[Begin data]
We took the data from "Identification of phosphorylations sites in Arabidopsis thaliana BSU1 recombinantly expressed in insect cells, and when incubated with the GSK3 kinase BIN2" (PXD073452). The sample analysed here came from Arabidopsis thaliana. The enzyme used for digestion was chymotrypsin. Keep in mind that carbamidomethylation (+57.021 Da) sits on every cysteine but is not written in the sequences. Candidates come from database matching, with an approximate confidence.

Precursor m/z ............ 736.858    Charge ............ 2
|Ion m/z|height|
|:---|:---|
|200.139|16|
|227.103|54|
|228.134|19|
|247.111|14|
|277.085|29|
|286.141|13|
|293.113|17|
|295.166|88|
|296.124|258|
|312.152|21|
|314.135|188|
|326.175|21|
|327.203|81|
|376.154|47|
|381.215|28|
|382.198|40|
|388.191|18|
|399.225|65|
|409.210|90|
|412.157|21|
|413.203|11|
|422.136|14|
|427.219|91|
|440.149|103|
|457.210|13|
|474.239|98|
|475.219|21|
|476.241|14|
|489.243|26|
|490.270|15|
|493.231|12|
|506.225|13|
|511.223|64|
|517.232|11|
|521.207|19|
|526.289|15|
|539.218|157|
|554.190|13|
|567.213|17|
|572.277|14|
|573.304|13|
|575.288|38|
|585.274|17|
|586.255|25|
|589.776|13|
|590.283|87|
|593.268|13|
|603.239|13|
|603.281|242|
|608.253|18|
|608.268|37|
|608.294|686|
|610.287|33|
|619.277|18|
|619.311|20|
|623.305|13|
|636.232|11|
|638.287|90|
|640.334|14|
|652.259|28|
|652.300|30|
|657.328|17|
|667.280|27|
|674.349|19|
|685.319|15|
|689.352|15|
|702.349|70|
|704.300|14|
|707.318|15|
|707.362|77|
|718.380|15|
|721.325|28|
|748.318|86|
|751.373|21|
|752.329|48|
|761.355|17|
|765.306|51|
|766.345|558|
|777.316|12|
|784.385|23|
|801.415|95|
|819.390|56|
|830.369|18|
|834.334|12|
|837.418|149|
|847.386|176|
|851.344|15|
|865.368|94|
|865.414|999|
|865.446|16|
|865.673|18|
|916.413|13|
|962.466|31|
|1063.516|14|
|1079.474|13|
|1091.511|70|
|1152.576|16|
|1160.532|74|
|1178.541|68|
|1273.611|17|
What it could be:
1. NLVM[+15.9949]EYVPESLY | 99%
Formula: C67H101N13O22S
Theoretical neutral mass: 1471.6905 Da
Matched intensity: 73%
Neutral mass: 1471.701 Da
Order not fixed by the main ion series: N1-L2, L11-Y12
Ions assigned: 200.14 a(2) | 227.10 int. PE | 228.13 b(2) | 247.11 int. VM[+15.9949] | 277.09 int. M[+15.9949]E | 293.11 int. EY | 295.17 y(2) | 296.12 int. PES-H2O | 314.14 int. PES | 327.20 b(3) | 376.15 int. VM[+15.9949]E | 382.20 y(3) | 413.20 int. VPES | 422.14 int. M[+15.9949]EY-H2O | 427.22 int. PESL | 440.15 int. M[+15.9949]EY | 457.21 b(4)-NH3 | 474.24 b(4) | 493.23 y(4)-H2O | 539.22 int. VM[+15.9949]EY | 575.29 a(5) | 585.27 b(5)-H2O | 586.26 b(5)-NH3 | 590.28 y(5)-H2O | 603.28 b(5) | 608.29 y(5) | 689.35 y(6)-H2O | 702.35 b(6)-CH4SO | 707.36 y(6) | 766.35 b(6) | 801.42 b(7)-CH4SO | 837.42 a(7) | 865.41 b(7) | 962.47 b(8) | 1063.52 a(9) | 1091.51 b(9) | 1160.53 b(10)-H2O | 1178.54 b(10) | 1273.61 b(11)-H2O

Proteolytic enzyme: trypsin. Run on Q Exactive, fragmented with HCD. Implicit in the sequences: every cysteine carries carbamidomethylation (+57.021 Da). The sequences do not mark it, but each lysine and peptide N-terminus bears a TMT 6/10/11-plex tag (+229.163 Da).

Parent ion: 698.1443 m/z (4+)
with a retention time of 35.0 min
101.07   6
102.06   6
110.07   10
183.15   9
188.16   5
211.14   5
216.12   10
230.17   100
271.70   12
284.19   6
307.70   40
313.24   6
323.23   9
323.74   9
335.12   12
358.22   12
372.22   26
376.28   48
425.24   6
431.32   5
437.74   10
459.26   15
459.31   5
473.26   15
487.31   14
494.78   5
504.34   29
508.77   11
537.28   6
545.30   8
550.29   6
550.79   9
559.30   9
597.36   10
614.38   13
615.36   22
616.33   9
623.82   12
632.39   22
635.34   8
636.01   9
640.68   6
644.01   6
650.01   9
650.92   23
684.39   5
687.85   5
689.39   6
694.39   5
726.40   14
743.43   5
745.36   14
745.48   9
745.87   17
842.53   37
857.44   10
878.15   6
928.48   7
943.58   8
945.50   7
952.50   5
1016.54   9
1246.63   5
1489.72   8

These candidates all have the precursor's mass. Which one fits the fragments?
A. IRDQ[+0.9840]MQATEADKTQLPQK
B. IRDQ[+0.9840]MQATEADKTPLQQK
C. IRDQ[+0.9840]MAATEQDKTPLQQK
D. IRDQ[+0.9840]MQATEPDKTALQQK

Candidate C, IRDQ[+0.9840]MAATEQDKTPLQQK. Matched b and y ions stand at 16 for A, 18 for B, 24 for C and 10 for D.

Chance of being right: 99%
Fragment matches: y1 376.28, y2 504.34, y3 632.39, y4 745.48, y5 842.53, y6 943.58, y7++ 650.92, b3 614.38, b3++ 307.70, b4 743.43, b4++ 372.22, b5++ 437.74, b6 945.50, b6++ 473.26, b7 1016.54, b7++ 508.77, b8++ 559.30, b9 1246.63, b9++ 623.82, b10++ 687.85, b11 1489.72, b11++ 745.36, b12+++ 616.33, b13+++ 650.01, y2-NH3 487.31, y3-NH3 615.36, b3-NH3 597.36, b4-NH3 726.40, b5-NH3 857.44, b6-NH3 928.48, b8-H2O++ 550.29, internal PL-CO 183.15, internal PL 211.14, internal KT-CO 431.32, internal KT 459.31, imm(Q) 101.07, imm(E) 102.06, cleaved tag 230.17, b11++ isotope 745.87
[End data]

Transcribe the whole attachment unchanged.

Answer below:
We took the data from "Identification of phosphorylations sites in Arabidopsis thaliana BSU1 recombinantly expressed in insect cells, and when incubated with the GSK3 kinase BIN2" (PXD073452). The sample analysed here came from Arabidopsis thaliana. The enzyme used for digestion was chymotrypsin. Keep in mind that carbamidomethylation (+57.021 Da) sits on every cysteine but is not written in the sequences. Candidates come from database matching, with an approximate confidence.

Precursor m/z ............ 736.858    Charge ............ 2
|Ion m/z|height|
|:---|:---|
|200.139|16|
|227.103|54|
|228.134|19|
|247.111|14|
|277.085|29|
|286.141|13|
|293.113|17|
|295.166|88|
|296.124|258|
|312.152|21|
|314.135|188|
|326.175|21|
|327.203|81|
|376.154|47|
|381.215|28|
|382.198|40|
|388.191|18|
|399.225|65|
|409.210|90|
|412.157|21|
|413.203|11|
|422.136|14|
|427.219|91|
|440.149|103|
|457.210|13|
|474.239|98|
|475.219|21|
|476.241|14|
|489.243|26|
|490.270|15|
|493.231|12|
|506.225|13|
|511.223|64|
|517.232|11|
|521.207|19|
|526.289|15|
|539.218|157|
|554.190|13|
|567.213|17|
|572.277|14|
|573.304|13|
|575.288|38|
|585.274|17|
|586.255|25|
|589.776|13|
|590.283|87|
|593.268|13|
|603.239|13|
|603.281|242|
|608.253|18|
|608.268|37|
|608.294|686|
|610.287|33|
|619.277|18|
|619.311|20|
|623.305|13|
|636.232|11|
|638.287|90|
|640.334|14|
|652.259|28|
|652.300|30|
|657.328|17|
|667.280|27|
|674.349|19|
|685.319|15|
|689.352|15|
|702.349|70|
|704.300|14|
|707.318|15|
|707.362|77|
|718.380|15|
|721.325|28|
|748.318|86|
|751.373|21|
|752.329|48|
|761.355|17|
|765.306|51|
|766.345|558|
|777.316|12|
|784.385|23|
|801.415|95|
|819.390|56|
|830.369|18|
|834.334|12|
|837.418|149|
|847.386|176|
|851.344|15|
|865.368|94|
|865.414|999|
|865.446|16|
|865.673|18|
|916.413|13|
|962.466|31|
|1063.516|14|
|1079.474|13|
|1091.511|70|
|1152.576|16|
|1160.532|74|
|1178.541|68|
|1273.611|17|
What it could be:
1. NLVM[+15.9949]EYVPESLY | 99%
Formula: C67H101N13O22S
Theoretical neutral mass: 1471.6905 Da
Matched intensity: 73%
Neutral mass: 1471.701 Da
Order not fixed by the main ion series: N1-L2, L11-Y12
Ions assigned: 200.14 a(2) | 227.10 int. PE | 228.13 b(2) | 247.11 int. VM[+15.9949] | 277.09 int. M[+15.9949]E | 293.11 int. EY | 295.17 y(2) | 296.12 int. PES-H2O | 314.14 int. PES | 327.20 b(3) | 376.15 int. VM[+15.9949]E | 382.20 y(3) | 413.20 int. VPES | 422.14 int. M[+15.9949]EY-H2O | 427.22 int. PESL | 440.15 int. M[+15.9949]EY | 457.21 b(4)-NH3 | 474.24 b(4) | 493.23 y(4)-H2O | 539.22 int. VM[+15.9949]EY | 575.29 a(5) | 585.27 b(5)-H2O | 586.26 b(5)-NH3 | 590.28 y(5)-H2O | 603.28 b(5) | 608.29 y(5) | 689.35 y(6)-H2O | 702.35 b(6)-CH4SO | 707.36 y(6) | 766.35 b(6) | 801.42 b(7)-CH4SO | 837.42 a(7) | 865.41 b(7) | 962.47 b(8) | 1063.52 a(9) | 1091.51 b(9) | 1160.53 b(10)-H2O | 1178.54 b(10) | 1273.61 b(11)-H2O

Proteolytic enzyme: trypsin. Run on Q Exactive, fragmented with HCD. Implicit in the sequences: every cysteine carries carbamidomethylation (+57.021 Da). The sequences do not mark it, but each lysine and peptide N-terminus bears a TMT 6/10/11-plex tag (+229.163 Da).

Parent ion: 698.1443 m/z (4+)
with a retention time of 35.0 min
101.07   6
102.06   6
110.07   10
183.15   9
188.16   5
211.14   5
216.12   10
230.17   100
271.70   12
284.19   6
307.70   40
313.24   6
323.23   9
323.74   9
335.12   12
358.22   12
372.22   26
376.28   48
425.24   6
431.32   5
437.74   10
459.26   15
459.31   5
473.26   15
487.31   14
494.78   5
504.34   29
508.77   11
537.28   6
545.30   8
550.29   6
550.79   9
559.30   9
597.36   10
614.38   13
615.36   22
616.33   9
623.82   12
632.39   22
635.34   8
636.01   9
640.68   6
644.01   6
650.01   9
650.92   23
684.39   5
687.85   5
689.39   6
694.39   5
726.40   14
743.43   5
745.36   14
745.48   9
745.87   17
842.53   37
857.44   10
878.15   6
928.48   7
943.58   8
945.50   7
952.50   5
1016.54   9
1246.63   5
1489.72   8

These candidates all have the precursor's mass. Which one fits the fragments?
A. IRDQ[+0.9840]MQATEADKTQLPQK
B. IRDQ[+0.9840]MQATEADKTPLQQK
C. IRDQ[+0.9840]MAATEQDKTPLQQK
D. IRDQ[+0.9840]MQATEPDKTALQQK

Candidate C, IRDQ[+0.9840]MAATEQDKTPLQQK. Matched b and y ions stand at 16 for A, 18 for B, 24 for C and 10 for D.

Chance of being right: 99%
Fragment matches: y1 376.28, y2 504.34, y3 632.39, y4 745.48, y5 842.53, y6 943.58, y7++ 650.92, b3 614.38, b3++ 307.70, b4 743.43, b4++ 372.22, b5++ 437.74, b6 945.50, b6++ 473.26, b7 1016.54, b7++ 508.77, b8++ 559.30, b9 1246.63, b9++ 623.82, b10++ 687.85, b11 1489.72, b11++ 745.36, b12+++ 616.33, b13+++ 650.01, y2-NH3 487.31, y3-NH3 615.36, b3-NH3 597.36, b4-NH3 726.40, b5-NH3 857.44, b6-NH3 928.48, b8-H2O++ 550.29, internal PL-CO 183.15, internal PL 211.14, internal KT-CO 431.32, internal KT 459.31, imm(Q) 101.07, imm(E) 102.06, cleaved tag 230.17, b11++ isotope 745.87